If you are planning on retiring, you need to have money saved to help support you. If you were hoping to rely on Social Security benefits alone, this could come as a shock.
The reality is, while Social Security is an important income source in your later years, it absolutely should not be the only income coming into your household. If you rely on these retirement benefits more than you should, this could be a financial disaster for you. Here are four big reasons why you could really end up regretting your decision if you anticipate living on Social Security alone.
1. You’ll get an annual income equal to around 40% of pre-retirement income
Social Security benefits are designed to work in conjunction with savings and pension benefits to provide you with support. As a result, the benefits formula is designed to ensure retirement checks replace 40% of pre-retirement income.
Unfortunately, you aren’t going to be able to comfortably take a 60% pay cut. Most experts recommend being able to replace about 80% of what you earned on the job, while some seniors actually end up needing the same amount of money or more after they quit work. You don’t want to find yourself struggling to live on just 40% of what you were used to, so you’ll want to make absolutely certain you have additional savings to provide extra funds.
2. A good portion of your benefits will be eaten up by healthcare costs
According to the Bureau of Labor Statistics, the mean annual spending on healthcare came in at $6,668 for seniors 65 and older in 2020. Since spending on healthcare increases over time, this will likely be higher for future seniors.
With the average Social Security benefit totaling $1,661 in 2022, a senior who had mean healthcare spending would see more than one third of their check disappear to medical care costs. That doesn’t leave much money for anything else unless you have supplementary income from other sources.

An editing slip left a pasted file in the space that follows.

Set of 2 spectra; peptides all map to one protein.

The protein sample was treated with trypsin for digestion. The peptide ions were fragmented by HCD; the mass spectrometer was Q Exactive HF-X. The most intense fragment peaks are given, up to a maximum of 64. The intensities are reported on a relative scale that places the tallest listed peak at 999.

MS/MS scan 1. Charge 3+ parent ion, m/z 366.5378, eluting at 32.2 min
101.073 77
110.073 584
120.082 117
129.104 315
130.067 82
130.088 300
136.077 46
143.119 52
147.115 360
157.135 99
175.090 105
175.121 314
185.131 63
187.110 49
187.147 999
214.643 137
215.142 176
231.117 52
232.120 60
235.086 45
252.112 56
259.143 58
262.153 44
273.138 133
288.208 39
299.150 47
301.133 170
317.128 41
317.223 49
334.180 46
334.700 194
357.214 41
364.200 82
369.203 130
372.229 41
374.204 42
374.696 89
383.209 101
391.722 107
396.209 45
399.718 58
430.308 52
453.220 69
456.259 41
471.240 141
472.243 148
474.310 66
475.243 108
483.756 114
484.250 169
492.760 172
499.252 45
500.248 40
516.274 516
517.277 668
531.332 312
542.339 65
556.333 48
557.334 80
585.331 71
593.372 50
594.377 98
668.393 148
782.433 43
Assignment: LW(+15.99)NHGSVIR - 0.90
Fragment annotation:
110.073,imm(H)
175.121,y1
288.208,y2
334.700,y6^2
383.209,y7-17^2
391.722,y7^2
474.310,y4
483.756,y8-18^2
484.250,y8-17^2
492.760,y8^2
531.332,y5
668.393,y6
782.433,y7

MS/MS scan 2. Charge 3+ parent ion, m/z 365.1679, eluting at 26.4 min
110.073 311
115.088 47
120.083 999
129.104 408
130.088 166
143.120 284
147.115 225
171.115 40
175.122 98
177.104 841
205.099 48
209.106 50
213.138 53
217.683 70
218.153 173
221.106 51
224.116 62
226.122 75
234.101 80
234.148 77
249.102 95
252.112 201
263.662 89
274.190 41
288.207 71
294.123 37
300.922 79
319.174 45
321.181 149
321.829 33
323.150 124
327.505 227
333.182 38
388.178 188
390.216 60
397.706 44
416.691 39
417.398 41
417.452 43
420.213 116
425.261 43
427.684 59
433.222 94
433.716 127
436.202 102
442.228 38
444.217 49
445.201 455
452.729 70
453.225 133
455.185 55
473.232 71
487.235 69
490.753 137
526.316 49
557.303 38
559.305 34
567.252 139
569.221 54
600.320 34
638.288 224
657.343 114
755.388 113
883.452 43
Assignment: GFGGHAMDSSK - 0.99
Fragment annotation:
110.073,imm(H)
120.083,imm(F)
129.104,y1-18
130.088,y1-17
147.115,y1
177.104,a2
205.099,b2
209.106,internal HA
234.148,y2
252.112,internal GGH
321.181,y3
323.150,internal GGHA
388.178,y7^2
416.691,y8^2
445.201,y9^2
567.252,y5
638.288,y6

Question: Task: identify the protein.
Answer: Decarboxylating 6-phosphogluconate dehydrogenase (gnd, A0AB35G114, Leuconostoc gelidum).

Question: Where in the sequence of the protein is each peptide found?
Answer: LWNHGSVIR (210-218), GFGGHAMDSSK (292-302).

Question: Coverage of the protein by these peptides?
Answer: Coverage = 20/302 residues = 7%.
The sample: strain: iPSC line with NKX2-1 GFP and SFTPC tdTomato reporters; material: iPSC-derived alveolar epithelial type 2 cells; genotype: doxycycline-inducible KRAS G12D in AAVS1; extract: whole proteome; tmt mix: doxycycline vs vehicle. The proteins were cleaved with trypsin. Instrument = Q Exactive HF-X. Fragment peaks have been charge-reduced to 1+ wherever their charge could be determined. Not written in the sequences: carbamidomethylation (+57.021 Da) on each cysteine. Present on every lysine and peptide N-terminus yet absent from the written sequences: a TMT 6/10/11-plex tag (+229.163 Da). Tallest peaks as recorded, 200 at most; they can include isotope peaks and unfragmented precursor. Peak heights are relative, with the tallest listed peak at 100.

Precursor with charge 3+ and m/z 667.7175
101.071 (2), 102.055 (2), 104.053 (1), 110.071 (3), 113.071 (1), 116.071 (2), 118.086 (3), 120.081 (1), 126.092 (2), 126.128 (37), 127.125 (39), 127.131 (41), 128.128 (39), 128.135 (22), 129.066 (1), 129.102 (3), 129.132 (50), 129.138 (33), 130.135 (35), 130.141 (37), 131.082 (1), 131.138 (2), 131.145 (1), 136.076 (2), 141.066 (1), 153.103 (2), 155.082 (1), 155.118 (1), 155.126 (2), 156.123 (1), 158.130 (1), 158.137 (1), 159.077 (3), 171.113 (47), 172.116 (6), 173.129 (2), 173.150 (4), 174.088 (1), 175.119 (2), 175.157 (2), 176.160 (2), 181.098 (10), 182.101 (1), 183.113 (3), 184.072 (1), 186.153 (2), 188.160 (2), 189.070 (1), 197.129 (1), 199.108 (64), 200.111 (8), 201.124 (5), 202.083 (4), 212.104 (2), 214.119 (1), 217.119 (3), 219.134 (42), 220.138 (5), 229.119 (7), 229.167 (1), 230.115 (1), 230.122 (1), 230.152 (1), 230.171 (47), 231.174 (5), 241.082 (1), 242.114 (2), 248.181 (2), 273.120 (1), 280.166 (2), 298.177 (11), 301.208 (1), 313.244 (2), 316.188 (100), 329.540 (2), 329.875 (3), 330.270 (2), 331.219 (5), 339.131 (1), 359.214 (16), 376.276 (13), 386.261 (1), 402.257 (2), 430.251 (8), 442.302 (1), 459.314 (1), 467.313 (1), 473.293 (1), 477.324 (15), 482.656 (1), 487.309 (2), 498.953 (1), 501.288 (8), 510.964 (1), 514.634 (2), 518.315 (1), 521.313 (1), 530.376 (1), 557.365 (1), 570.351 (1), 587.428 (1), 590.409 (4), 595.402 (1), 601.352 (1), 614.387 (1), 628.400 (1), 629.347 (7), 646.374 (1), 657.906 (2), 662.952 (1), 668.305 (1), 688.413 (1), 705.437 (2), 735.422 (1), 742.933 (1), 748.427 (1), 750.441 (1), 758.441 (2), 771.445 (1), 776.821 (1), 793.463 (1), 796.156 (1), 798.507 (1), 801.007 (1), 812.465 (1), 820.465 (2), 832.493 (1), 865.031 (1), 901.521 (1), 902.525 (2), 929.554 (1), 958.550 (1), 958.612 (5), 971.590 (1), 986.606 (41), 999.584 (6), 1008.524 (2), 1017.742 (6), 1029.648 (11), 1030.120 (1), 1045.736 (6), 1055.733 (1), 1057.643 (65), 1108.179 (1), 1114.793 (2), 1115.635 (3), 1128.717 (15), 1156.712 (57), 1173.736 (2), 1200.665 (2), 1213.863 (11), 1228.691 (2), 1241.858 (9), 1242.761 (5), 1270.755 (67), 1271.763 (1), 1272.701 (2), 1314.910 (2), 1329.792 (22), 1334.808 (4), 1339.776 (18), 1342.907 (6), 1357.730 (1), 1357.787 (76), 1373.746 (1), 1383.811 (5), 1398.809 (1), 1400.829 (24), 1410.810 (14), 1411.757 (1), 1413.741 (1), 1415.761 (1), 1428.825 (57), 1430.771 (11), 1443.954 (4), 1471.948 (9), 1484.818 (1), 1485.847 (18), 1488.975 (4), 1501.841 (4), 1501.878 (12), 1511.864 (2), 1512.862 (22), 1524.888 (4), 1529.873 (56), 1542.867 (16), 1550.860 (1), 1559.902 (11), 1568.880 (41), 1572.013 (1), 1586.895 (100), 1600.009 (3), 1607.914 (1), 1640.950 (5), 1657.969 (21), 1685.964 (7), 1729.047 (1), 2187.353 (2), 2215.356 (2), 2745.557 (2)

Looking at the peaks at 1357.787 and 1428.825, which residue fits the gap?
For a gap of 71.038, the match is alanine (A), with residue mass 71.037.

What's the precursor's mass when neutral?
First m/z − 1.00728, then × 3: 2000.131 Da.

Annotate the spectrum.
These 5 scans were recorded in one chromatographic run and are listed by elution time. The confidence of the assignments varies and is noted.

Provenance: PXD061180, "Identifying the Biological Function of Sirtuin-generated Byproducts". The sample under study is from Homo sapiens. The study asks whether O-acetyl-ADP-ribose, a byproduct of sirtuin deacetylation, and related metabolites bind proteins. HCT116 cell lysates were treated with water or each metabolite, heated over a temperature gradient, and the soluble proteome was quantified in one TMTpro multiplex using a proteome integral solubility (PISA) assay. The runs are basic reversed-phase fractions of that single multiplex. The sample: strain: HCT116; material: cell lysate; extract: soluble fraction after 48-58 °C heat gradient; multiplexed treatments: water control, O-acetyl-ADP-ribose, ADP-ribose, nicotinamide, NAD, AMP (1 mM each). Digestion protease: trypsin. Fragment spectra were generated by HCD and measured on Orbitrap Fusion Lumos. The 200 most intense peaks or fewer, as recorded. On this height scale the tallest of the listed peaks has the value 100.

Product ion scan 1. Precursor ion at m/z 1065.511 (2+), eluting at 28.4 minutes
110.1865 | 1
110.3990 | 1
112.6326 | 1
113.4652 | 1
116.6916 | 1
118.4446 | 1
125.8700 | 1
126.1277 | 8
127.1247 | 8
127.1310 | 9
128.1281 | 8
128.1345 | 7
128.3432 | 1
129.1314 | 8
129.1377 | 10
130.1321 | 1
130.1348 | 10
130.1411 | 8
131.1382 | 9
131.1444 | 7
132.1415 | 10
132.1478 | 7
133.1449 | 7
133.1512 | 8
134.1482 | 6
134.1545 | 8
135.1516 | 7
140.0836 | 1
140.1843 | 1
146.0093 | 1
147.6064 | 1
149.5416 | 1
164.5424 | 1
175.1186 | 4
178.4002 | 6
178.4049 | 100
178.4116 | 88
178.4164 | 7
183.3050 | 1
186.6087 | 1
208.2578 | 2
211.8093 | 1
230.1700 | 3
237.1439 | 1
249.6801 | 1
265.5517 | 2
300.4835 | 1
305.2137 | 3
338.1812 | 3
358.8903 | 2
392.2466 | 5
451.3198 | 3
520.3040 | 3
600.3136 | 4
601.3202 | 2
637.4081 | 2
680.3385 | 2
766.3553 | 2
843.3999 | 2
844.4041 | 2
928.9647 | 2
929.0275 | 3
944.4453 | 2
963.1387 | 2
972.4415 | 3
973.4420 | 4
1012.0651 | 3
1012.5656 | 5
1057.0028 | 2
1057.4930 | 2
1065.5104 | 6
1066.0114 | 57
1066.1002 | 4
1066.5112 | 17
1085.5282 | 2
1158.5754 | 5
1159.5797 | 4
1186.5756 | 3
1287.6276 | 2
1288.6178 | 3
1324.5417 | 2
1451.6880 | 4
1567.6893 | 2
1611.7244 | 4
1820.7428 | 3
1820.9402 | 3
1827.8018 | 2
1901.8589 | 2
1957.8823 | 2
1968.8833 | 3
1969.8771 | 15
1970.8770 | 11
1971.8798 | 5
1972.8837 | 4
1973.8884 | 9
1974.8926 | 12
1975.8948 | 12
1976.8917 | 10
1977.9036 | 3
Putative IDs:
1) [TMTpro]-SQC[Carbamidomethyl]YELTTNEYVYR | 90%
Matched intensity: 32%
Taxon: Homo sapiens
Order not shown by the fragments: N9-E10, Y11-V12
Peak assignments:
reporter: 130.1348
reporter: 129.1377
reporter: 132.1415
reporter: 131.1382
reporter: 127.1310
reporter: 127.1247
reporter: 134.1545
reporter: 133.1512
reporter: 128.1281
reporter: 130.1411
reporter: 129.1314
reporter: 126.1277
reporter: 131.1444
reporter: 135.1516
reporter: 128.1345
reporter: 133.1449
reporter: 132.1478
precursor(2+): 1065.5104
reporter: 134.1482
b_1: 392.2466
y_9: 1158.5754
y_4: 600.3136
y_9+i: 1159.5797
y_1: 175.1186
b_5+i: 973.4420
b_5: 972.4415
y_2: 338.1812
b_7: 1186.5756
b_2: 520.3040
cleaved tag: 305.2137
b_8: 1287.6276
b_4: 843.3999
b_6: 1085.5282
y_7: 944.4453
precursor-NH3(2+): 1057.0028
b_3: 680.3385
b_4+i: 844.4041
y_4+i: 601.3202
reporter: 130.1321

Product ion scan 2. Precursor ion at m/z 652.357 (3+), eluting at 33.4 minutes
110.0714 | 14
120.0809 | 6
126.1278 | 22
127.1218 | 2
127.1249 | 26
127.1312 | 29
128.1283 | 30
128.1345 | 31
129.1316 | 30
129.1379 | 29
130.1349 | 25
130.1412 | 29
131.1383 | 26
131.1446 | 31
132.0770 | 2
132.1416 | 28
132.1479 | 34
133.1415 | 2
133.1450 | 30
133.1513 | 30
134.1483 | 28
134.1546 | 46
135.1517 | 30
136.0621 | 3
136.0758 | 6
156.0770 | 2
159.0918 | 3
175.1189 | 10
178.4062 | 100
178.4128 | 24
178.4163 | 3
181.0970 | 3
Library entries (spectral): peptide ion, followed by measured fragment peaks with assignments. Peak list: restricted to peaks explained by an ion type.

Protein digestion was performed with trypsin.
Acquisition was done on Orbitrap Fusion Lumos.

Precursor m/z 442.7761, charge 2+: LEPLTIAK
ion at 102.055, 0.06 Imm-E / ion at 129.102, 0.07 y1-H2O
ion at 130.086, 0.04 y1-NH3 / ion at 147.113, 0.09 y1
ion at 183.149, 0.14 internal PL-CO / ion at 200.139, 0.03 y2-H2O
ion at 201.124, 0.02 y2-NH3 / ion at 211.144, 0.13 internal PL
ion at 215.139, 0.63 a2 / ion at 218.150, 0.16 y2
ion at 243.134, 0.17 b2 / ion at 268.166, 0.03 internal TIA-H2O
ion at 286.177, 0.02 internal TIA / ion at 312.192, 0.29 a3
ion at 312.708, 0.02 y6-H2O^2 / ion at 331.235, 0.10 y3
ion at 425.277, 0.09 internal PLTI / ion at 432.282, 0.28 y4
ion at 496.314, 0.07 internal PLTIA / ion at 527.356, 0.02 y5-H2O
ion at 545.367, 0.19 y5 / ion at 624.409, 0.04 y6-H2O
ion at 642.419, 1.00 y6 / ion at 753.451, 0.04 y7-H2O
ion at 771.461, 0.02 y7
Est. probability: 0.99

3. You will lose buying power over time
Finally, if you’re relying on Social Security alone, you’ll be disproportionately affected by the fact that Social Security benefits are losing buying power over time.
Retirees receive periodic Cost of Living Adjustments to their benefits in order to help their income keep pace with inflation (the rising cost of goods and services). Unfortunately, the Senior Citizens League has found that the formula used to calculate these benefits is imperfect, and Social Security checks have lost 40% of their buying power since 2000.
If your spending power goes down 40% over the course of your retirement — as it very well could if you’re relying on Social Security alone — this is going to leave you in a really difficult financial situation as you are nearing the end of your life and unable to return to work.
For all these reasons, it’s crucial you have some money besides Social Security to help you fund your retirement. By saving in an investment account to prepare for your future, you can avoid these undesirable outcomes and ensure you have the money you need as a retiree.